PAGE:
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Non-Review Review: Dublin Oldschool

Dublin Oldschool is a pillpopping, soulsearching, trainspotting Ulysses.

Following its central character on what effectively amounts to a bank-holiday-weekend-long bender, Dublin Oldschool is an ode to the idea of Dublin as a village. It is a celebration of the nation’s capital as a place where you are always where you needs to be, even if you don’t know exactly where you’re going. It’s a moving meditation on that intangible spirit of the city, on the metaphorical rivers that move through it, guiding its residents along journeys that they don’t always comprehend.

To beach’s own.

Befitting its protagonist, who spends most of the movie lost in a hazy of exotic substances and bouncing from one crisis to another, Dublin Oldschool is loose, rambling, a little indulgent. The movie isn’t afraid to wander, to take its time getting to where it’s going, to soak in the characters and the dynamics. However, that’s kinda the point. There is an endearing mellowness to Dublin Oldschool, even in its most sombre and serious moments, a sense of a film that is drifting to where it is supposed to be.

There’s something endearing in that idea.

Urban wild life.

Dublin Oldschool is adapted from the original stage play written by leading actor Emmet Kirwan. Assisted by director Dave Tynan, Kirwan skillfully transitions his narrative from stage to screen. Watching Dublin Oldschool, it is almost impossible to imagine the narrative existing in any other form. The rhythm and tempo of the story feel perfectly suited to the material, with Kirwan and Tynan crafting a genuine urban odyssey for Jason, their lead character.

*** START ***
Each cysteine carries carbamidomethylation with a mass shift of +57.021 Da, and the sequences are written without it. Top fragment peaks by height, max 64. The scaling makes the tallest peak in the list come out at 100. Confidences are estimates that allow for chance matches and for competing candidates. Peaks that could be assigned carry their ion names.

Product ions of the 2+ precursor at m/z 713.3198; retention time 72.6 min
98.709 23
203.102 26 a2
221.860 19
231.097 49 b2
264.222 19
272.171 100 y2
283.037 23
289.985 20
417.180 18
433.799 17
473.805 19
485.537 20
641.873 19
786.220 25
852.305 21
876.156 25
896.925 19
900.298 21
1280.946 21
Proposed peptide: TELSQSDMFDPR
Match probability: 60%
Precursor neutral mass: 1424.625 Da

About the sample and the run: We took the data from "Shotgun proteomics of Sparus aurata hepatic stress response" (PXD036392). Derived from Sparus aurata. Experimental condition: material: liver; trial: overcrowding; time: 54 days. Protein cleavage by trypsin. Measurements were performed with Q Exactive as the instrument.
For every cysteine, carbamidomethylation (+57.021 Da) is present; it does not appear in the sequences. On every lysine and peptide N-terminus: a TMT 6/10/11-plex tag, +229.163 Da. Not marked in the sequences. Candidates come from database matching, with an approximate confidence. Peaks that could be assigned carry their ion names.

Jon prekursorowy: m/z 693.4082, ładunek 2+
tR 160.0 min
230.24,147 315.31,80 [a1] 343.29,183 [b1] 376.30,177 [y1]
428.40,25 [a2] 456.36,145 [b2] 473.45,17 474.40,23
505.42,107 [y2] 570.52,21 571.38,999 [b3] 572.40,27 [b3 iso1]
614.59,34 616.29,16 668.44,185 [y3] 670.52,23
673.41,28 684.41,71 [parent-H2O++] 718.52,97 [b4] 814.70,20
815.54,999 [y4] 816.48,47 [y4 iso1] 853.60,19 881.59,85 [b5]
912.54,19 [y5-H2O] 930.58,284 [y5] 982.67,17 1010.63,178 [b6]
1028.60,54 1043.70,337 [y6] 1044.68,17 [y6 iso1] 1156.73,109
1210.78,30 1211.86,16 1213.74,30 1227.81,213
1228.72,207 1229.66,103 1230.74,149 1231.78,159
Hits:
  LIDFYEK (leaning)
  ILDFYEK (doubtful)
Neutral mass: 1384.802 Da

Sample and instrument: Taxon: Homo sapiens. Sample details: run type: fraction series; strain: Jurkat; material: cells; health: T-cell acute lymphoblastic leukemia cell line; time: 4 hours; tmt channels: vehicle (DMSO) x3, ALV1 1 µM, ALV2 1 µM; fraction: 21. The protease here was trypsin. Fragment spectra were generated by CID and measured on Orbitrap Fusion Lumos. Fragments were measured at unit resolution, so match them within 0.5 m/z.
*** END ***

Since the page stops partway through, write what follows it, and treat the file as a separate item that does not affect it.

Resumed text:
Tynan deserves particular credit for how much of Dublin he brings to the screen. There are relatively few establishing shots in Dublin Oldschool, almost none once the story gets moving. There are very few wide angle shots designed to help orient the audience, to provide a tourist snapshot of the city centre. Indeed, one of the characters even jokes about his desire to stay away from O’Connell Street on his travels through the city.

Mocking Jay.

However, even without this cinematic shorthand, Tynan manages to convey the essence of the city on screen. Even as he keeps the camera focused on the characters, residents of the city will recognise the geography; the intersection of Dame Street and Patrick Street, the newly refurbished Smithfield, the promenades along the edge of the Liffey. The Liffey itself becomes something of a recurring visual motif in Dublin Oldschool, with Jason constant crossing over and back across the city’s myriad bridges.

This is true to the reality of navigating Dublin, as any resident will attest. No journey in the city can truly be considered an adventure without crossing from one side to another. However, the Liffey serves as an important thematic market, frequently captured over Jason’s shoulder or on the edge of the frame. It is a reminder of the invisible forces that guide and shape people, even without their knowledge. In his opening monologue, Jason likens time to a river and accepts that the best he can do is hope to ride it.

A can-do attitude.

This all sounds a little pretentious, and perhaps that is point. After all, the defining narrative of Dublin City is arguably that of hapless wandering and navigation based on nothing but chance. It is reflected in the city’s architecture, cobbled together over centuries and decades so that Georgian townhouses can stand beside grim seventies office complexes and sleek milliennial hot spots. Dublin is a city erected by chance rather than by design, built up and knocked down at random over its long history, and yet somehow fitting together in the only way imaginable.